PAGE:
lattice directions diagram

Many crystal systems have elements of symmetry. In these systems, certain sets of directions are symmetrically equivalent to each other. The set of directions that are symmetrically related to the direction [UVW] are written <UVW>.

Crystal structure

The structure of a crystal can be described by combining the following elements: the lattice type, the lattice parameters, and the motif.

The lattice type defines the location of the lattice points within the unit cell.

The lattice parameters define the size and shape of the unit cell.

The motif is a list of the atoms associated with each lattice point, along with their fractional coordinates relative to the lattice point. Since each lattice point is, by definition, identical, if we add the motif to each lattice point, we will generate the entire structure:

Plan view

Knowing the motif and lattice it is possible to construct a Plan view of the crystal structure. The Plan view is the standard representation of a crystal structure and is very easy to produce. It is generally the 2D projection looking down the [001]/z-axis of the unit cell. Note this is equivalent to constructing a projection on the (001) plane. Refer to Lattice Planes and Miller Indices TLP for information on lattice planes.

The Plan view generally displays a 2×2 array of unit cells. The heights of the atoms within the unit cell are represented by fractions next to them, the fraction indicating that atom's fractional height in terms of the unit cell height (c) (atoms at the top and bottom of the unit cell have no numbers next to them). On constructing the plan view it is essential to not only indicate heights of atoms within the unit cell but also define the crystallographic axes you are using along with tracing out the unit cell.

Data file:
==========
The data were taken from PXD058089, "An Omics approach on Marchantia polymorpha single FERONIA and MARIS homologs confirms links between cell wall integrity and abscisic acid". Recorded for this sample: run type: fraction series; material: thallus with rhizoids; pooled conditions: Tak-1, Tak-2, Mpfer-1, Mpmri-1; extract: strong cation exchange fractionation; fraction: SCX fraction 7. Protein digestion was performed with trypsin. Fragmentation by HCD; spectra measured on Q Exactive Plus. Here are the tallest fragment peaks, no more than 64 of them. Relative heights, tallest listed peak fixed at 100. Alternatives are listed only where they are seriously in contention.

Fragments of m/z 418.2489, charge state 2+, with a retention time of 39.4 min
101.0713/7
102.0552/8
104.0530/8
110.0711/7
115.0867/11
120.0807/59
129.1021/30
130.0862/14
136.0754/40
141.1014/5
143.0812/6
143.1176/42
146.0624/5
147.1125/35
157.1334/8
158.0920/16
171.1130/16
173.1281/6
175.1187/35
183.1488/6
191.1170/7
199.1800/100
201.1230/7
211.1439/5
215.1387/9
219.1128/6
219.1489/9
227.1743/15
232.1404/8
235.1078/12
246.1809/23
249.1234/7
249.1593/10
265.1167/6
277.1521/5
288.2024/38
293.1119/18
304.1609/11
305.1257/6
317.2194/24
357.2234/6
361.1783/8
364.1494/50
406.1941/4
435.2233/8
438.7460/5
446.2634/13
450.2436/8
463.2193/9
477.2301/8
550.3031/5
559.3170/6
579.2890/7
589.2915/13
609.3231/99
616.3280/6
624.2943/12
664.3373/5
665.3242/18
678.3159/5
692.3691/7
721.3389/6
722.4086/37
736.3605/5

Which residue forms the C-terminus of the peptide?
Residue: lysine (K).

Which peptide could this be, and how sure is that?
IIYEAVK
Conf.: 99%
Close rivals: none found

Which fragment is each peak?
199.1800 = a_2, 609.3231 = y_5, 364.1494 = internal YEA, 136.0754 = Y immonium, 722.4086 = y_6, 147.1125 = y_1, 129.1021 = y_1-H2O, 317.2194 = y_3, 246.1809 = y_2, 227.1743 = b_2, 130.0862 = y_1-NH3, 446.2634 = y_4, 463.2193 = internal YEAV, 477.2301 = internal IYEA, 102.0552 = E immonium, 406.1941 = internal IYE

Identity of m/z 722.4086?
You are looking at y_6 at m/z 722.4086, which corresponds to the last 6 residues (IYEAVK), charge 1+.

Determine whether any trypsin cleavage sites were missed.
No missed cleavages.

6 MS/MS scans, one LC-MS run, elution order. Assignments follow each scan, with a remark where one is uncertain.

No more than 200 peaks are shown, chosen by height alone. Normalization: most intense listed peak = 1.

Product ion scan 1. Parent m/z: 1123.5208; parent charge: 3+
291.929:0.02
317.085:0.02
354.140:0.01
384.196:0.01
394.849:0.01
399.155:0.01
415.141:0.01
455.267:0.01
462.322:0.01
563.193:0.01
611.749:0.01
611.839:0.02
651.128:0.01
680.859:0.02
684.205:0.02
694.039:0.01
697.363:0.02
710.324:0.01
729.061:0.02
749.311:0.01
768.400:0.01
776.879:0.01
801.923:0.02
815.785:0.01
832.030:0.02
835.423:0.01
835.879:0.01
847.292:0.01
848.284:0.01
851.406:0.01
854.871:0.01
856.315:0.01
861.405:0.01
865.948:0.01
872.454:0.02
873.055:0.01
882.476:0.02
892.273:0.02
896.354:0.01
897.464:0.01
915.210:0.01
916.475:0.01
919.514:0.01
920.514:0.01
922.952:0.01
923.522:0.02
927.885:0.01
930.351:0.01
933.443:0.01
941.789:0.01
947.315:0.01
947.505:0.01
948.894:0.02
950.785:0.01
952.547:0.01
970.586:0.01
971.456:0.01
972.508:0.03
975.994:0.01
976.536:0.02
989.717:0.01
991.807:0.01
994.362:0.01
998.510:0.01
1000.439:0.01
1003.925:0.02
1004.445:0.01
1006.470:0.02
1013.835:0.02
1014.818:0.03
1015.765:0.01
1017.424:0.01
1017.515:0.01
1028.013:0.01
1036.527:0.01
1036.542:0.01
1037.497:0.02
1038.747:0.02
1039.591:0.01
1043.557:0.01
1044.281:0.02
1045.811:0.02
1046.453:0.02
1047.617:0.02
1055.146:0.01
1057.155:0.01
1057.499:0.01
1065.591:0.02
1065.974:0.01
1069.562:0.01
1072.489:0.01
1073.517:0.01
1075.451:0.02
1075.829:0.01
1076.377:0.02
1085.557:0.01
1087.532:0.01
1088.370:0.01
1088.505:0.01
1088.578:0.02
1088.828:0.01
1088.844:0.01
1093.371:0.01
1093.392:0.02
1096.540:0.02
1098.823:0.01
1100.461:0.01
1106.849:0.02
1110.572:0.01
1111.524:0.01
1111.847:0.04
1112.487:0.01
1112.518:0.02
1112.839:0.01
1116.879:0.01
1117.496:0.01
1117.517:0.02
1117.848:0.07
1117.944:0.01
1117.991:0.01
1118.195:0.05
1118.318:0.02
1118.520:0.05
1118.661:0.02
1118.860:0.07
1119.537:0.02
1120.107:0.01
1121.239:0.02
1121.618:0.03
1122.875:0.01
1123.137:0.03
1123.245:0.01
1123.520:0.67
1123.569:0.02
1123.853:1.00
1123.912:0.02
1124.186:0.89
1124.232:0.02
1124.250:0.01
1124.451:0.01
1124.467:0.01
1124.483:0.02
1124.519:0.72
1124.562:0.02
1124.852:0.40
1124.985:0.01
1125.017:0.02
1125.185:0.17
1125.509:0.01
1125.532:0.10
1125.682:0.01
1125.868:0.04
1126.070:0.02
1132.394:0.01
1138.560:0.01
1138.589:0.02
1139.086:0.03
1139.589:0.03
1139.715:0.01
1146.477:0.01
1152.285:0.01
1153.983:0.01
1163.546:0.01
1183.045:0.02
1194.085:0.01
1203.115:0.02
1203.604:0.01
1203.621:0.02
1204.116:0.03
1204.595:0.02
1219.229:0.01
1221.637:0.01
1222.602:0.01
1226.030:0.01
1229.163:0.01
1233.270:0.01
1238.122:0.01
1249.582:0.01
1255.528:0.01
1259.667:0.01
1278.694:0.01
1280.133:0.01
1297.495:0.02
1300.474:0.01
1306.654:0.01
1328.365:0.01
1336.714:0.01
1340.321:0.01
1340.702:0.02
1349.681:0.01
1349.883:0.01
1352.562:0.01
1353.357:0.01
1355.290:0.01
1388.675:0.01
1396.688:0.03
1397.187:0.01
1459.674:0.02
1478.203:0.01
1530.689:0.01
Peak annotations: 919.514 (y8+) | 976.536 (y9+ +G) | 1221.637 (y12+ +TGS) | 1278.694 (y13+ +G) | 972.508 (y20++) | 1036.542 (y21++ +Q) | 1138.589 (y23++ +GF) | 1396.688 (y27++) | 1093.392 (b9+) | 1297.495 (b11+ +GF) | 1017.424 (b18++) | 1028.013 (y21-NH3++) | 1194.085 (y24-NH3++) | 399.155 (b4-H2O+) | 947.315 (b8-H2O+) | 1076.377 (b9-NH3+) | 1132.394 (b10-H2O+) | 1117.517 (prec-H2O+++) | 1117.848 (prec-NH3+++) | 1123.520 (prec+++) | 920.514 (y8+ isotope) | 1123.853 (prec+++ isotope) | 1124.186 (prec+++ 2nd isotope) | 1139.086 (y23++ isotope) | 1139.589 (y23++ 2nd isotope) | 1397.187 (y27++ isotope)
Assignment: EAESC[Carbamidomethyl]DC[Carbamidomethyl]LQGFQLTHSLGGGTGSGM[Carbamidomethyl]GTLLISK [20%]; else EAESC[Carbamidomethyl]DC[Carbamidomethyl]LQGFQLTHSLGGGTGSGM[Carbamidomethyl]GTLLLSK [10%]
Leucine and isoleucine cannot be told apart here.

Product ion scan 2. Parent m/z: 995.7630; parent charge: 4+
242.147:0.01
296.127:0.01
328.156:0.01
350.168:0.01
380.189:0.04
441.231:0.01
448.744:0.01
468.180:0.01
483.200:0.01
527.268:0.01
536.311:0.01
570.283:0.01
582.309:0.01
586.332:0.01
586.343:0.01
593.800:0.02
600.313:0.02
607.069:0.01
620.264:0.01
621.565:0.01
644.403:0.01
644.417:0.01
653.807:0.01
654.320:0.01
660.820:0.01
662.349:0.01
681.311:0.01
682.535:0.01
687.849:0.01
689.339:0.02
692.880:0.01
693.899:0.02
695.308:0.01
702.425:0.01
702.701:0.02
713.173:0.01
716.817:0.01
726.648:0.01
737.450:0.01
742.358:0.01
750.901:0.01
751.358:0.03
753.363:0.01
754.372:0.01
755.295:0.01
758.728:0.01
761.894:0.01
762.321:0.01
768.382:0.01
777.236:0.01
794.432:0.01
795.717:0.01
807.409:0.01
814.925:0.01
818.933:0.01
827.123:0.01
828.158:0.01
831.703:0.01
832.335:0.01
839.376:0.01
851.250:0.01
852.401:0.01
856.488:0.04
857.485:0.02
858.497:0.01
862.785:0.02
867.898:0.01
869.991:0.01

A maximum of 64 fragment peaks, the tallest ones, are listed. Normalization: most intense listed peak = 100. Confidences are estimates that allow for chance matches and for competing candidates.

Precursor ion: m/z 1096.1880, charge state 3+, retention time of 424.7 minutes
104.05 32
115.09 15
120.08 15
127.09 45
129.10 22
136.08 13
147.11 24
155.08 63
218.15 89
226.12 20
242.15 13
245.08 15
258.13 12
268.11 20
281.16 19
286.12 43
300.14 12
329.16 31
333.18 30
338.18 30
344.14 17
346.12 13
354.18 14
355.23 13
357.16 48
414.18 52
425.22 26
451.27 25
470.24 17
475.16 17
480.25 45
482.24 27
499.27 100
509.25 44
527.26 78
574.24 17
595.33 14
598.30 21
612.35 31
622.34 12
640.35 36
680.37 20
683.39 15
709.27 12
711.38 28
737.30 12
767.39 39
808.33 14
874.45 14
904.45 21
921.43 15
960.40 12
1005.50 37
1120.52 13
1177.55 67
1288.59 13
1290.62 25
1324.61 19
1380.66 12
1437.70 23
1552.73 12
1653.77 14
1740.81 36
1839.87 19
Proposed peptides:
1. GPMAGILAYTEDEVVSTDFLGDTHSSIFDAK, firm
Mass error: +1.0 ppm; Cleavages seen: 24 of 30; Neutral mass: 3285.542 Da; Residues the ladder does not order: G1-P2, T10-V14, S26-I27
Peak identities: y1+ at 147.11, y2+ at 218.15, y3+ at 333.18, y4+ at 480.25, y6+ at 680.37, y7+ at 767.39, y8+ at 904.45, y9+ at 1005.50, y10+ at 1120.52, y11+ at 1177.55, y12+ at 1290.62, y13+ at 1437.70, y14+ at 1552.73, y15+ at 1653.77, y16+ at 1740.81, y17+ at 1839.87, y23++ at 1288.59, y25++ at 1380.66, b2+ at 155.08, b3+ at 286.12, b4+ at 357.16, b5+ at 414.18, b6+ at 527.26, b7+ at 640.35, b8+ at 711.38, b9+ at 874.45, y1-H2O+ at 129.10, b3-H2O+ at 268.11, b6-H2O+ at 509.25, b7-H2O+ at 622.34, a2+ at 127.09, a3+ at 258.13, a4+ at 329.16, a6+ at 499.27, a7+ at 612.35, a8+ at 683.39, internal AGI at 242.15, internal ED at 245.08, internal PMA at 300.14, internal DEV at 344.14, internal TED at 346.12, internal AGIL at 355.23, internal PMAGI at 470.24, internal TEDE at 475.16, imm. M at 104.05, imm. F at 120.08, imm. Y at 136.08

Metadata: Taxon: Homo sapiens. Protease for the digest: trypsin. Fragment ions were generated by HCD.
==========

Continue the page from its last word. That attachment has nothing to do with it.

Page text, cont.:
Close packing and packing efficiency

In many cases the atoms of a crystal pack together as tightly as possible. Approximating atoms as hard spheres they will achieve this by forming a close-packed structure. This is the case for most metallic structures.

cubic close packed structure

The main ideas of close packing are demonstrated in the animation below

In a close-packed structure the close packed directions are the directions in which atoms are touching. For a hcp structure the close packed directions are [100], [010] and [110] and their negatives. Directions that are related by symmetry are represented using the notation <UVW>. The close packed directions for hcp are then <100>.

hexagonal close packed

The close packed directions for ccp, which has a fcc unit cell, are along the diagonals of each face, [110], [101], [011]… etc. The set of directions that are related to these by symmetry are the <110> set.

close packed structure

Packing Efficiency

The packing efficiency of a crystal structure tells us how much of the available space is being occupied by atoms. It is usually represented by a percentage or volume fraction.

The packing efficiency is given by the following equation:

$${{\left( {number\,of\,atoms\;per\;cell} \right)*\left( {volume\;of\,one\,atom} \right)} \over {volume\;of\;unit\;cell}}\,$$

The steps usually taken are:

  • Calculate the volume of the unit cell
  • Count how many atoms there are per unit cell
  • Calculate the volume of a single atom and multiply by the number of atoms in the unit cell
  • Divide this result by the volume of the unit cell